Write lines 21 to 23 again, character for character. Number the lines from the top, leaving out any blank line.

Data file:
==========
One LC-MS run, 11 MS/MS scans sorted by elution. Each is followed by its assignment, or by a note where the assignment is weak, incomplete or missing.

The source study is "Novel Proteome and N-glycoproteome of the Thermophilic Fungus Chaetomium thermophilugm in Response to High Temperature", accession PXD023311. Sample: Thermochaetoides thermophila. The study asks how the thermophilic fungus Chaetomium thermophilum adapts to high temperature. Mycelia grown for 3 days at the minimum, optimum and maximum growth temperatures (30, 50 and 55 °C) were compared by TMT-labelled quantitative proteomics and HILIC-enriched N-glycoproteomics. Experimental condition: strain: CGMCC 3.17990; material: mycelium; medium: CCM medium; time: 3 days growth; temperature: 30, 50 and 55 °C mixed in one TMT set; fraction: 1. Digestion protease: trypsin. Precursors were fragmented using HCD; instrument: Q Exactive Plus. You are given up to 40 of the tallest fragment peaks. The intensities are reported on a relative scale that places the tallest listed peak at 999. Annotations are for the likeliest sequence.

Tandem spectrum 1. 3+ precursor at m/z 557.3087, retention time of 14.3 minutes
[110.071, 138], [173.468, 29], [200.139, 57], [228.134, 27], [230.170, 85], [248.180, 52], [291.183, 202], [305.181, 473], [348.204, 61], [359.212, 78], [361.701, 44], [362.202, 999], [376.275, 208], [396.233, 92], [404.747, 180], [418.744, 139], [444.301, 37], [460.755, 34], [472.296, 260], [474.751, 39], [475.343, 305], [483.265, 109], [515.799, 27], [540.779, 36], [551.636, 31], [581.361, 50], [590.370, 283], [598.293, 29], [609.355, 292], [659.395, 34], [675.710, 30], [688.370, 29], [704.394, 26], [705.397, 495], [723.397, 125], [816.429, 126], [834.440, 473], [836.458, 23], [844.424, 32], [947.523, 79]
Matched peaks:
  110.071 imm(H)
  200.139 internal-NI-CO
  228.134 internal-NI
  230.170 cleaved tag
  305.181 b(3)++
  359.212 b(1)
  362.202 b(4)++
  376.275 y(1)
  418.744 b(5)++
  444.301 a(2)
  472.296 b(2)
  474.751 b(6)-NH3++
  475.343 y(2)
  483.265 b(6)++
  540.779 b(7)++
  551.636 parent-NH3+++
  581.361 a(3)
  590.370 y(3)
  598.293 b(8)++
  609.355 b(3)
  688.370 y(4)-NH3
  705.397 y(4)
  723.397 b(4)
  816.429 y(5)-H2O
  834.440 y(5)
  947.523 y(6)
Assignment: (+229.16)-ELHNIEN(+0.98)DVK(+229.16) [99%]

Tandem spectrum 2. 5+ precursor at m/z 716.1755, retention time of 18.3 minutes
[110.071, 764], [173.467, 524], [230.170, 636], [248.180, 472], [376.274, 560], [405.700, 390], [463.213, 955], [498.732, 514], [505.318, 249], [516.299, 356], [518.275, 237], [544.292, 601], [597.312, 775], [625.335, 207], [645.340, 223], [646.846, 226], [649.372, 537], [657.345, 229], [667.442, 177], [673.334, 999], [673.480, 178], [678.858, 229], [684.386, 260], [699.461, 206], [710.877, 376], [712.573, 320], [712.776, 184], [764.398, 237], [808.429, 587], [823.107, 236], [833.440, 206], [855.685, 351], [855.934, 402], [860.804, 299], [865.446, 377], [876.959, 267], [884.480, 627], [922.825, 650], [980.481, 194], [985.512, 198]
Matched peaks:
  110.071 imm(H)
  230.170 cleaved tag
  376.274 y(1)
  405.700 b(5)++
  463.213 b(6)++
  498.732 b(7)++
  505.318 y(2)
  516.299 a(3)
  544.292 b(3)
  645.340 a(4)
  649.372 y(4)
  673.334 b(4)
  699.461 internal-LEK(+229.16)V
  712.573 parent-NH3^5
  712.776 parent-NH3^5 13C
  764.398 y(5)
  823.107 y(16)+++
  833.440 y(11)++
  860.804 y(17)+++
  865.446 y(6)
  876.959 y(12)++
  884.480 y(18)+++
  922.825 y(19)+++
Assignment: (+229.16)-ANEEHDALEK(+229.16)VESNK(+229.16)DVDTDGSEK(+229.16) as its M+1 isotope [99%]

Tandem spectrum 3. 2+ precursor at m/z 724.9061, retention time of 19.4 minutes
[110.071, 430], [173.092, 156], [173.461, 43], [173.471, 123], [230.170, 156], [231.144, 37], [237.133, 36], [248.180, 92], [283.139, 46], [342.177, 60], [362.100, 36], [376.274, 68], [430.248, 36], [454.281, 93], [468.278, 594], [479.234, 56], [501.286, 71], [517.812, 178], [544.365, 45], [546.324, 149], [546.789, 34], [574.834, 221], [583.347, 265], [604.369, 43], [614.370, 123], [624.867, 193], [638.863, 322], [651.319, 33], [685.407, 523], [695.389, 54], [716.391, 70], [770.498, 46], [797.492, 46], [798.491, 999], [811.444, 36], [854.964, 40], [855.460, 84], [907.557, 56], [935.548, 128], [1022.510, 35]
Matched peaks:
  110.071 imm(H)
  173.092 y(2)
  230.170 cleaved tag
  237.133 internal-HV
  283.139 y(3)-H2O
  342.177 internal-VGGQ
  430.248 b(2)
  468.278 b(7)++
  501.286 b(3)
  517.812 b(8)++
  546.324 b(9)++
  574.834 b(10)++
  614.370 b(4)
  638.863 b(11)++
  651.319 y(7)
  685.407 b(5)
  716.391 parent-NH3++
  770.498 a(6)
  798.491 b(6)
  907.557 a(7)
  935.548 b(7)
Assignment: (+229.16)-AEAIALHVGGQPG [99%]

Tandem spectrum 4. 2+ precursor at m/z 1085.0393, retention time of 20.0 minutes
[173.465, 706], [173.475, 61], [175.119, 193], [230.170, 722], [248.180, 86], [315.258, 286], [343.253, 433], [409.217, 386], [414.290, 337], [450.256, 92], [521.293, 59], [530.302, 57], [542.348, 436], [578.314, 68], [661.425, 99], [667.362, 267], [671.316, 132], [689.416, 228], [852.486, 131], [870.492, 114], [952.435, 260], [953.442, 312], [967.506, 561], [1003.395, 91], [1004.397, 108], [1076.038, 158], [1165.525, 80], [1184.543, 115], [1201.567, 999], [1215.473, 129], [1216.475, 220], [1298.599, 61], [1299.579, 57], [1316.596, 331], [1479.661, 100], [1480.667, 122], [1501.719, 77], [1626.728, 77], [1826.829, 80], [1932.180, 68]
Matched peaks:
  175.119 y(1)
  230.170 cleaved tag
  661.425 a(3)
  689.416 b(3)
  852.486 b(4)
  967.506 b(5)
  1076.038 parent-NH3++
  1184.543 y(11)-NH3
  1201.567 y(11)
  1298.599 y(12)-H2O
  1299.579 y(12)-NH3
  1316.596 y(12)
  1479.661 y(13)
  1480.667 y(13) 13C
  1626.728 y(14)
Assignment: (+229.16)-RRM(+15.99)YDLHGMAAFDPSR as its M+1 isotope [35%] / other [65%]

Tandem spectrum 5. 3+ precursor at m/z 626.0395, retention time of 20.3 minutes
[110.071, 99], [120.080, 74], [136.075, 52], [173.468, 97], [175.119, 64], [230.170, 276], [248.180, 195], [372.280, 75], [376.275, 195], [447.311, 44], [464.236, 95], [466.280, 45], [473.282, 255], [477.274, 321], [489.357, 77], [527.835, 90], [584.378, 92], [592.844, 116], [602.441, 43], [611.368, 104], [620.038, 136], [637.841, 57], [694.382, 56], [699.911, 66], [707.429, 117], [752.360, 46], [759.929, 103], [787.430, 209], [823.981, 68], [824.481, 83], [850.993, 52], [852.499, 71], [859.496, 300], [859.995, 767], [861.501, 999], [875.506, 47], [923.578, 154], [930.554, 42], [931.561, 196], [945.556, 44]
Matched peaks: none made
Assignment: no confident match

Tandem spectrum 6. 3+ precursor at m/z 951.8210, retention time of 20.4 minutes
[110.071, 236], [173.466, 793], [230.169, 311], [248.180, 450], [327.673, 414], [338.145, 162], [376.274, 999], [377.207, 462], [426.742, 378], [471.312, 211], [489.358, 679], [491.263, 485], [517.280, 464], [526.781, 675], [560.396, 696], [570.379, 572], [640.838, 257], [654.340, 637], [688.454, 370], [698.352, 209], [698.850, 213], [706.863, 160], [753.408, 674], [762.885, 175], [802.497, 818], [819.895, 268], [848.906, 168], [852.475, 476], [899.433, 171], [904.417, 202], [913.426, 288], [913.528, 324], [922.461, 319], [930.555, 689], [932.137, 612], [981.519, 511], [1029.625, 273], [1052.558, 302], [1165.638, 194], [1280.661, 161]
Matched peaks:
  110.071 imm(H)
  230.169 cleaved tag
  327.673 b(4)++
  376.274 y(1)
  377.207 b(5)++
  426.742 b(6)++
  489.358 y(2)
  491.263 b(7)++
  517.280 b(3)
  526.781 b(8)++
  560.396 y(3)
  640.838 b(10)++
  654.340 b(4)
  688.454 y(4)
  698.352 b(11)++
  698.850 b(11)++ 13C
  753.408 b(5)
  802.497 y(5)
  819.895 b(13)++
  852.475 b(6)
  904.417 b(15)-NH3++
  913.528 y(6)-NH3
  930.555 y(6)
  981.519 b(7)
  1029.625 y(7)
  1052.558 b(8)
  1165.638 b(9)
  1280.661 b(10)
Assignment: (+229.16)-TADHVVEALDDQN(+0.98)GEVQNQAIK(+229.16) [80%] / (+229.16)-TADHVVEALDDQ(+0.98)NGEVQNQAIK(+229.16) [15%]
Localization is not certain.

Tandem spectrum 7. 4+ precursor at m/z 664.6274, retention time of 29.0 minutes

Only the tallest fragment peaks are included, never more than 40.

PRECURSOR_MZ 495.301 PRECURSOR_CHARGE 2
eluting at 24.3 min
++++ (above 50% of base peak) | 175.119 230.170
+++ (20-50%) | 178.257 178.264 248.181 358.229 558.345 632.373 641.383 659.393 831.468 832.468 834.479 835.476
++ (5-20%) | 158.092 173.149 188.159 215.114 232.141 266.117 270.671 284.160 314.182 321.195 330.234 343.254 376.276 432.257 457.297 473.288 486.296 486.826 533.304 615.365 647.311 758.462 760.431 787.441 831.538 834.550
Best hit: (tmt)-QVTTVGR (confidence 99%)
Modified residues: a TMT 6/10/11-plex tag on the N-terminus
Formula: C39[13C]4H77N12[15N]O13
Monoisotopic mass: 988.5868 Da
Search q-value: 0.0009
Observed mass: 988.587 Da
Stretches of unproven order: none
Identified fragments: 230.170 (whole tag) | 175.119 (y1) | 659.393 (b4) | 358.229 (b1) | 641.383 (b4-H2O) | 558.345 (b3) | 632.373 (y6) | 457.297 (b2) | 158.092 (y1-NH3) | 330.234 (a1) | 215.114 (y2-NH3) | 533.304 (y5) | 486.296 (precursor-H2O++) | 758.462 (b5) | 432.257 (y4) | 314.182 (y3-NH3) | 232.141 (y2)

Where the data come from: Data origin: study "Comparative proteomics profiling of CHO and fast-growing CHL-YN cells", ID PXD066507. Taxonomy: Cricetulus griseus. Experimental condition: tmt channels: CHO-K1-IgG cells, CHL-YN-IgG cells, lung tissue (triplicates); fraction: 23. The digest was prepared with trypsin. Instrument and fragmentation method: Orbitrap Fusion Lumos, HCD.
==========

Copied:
  551.636 parent-NH3+++
  581.361 a(3)
  590.370 y(3)